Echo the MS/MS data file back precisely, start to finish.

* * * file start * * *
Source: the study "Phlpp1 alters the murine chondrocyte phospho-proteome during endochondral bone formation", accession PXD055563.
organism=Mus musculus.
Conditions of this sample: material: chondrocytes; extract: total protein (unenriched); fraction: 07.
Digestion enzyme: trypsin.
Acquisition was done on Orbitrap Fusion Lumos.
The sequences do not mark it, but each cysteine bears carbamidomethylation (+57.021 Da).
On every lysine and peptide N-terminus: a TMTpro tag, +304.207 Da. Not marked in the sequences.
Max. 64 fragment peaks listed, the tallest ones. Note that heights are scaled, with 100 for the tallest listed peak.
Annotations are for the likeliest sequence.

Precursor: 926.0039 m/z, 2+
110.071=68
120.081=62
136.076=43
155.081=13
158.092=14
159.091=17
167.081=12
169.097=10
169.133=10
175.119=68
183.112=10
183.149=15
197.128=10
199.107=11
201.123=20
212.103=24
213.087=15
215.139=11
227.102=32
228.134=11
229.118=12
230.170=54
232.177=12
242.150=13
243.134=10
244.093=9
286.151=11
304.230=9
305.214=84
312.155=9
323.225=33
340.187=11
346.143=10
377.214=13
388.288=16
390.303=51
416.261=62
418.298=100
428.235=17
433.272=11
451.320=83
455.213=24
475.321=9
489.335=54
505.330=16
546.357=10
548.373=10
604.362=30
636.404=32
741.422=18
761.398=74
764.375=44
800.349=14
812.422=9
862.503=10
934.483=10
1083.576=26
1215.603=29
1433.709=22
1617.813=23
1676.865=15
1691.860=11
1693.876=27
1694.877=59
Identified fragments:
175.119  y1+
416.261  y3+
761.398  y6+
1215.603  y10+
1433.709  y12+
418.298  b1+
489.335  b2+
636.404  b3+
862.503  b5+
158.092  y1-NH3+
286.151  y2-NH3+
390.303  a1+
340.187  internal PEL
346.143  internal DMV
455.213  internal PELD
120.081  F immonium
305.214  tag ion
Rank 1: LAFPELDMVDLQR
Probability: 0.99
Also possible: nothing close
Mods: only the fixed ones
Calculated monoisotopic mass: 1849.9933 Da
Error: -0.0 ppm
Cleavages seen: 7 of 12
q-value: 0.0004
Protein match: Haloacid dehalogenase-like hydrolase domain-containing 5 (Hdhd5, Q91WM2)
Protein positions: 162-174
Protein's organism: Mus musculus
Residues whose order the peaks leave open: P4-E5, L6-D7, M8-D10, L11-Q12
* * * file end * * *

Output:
Source: the study "Phlpp1 alters the murine chondrocyte phospho-proteome during endochondral bone formation", accession PXD055563.
organism=Mus musculus.
Conditions of this sample: material: chondrocytes; extract: total protein (unenriched); fraction: 07.
Digestion enzyme: trypsin.
Acquisition was done on Orbitrap Fusion Lumos.
The sequences do not mark it, but each cysteine bears carbamidomethylation (+57.021 Da).
On every lysine and peptide N-terminus: a TMTpro tag, +304.207 Da. Not marked in the sequences.
Max. 64 fragment peaks listed, the tallest ones. Note that heights are scaled, with 100 for the tallest listed peak.
Annotations are for the likeliest sequence.

Precursor: 926.0039 m/z, 2+
110.071=68
120.081=62
136.076=43
155.081=13
158.092=14
159.091=17
167.081=12
169.097=10
169.133=10
175.119=68
183.112=10
183.149=15
197.128=10
199.107=11
201.123=20
212.103=24
213.087=15
215.139=11
227.102=32
228.134=11
229.118=12
230.170=54
232.177=12
242.150=13
243.134=10
244.093=9
286.151=11
304.230=9
305.214=84
312.155=9
323.225=33
340.187=11
346.143=10
377.214=13
388.288=16
390.303=51
416.261=62
418.298=100
428.235=17
433.272=11
451.320=83
455.213=24
475.321=9
489.335=54
505.330=16
546.357=10
548.373=10
604.362=30
636.404=32
741.422=18
761.398=74
764.375=44
800.349=14
812.422=9
862.503=10
934.483=10
1083.576=26
1215.603=29
1433.709=22
1617.813=23
1676.865=15
1691.860=11
1693.876=27
1694.877=59
Identified fragments:
175.119  y1+
416.261  y3+
761.398  y6+
1215.603  y10+
1433.709  y12+
418.298  b1+
489.335  b2+
636.404  b3+
862.503  b5+
158.092  y1-NH3+
286.151  y2-NH3+
390.303  a1+
340.187  internal PEL
346.143  internal DMV
455.213  internal PELD
120.081  F immonium
305.214  tag ion
Rank 1: LAFPELDMVDLQR
Probability: 0.99
Also possible: nothing close
Mods: only the fixed ones
Calculated monoisotopic mass: 1849.9933 Da
Error: -0.0 ppm
Cleavages seen: 7 of 12
q-value: 0.0004
Protein match: Haloacid dehalogenase-like hydrolase domain-containing 5 (Hdhd5, Q91WM2)
Protein positions: 162-174
Protein's organism: Mus musculus
Residues whose order the peaks leave open: P4-E5, L6-D7, M8-D10, L11-Q12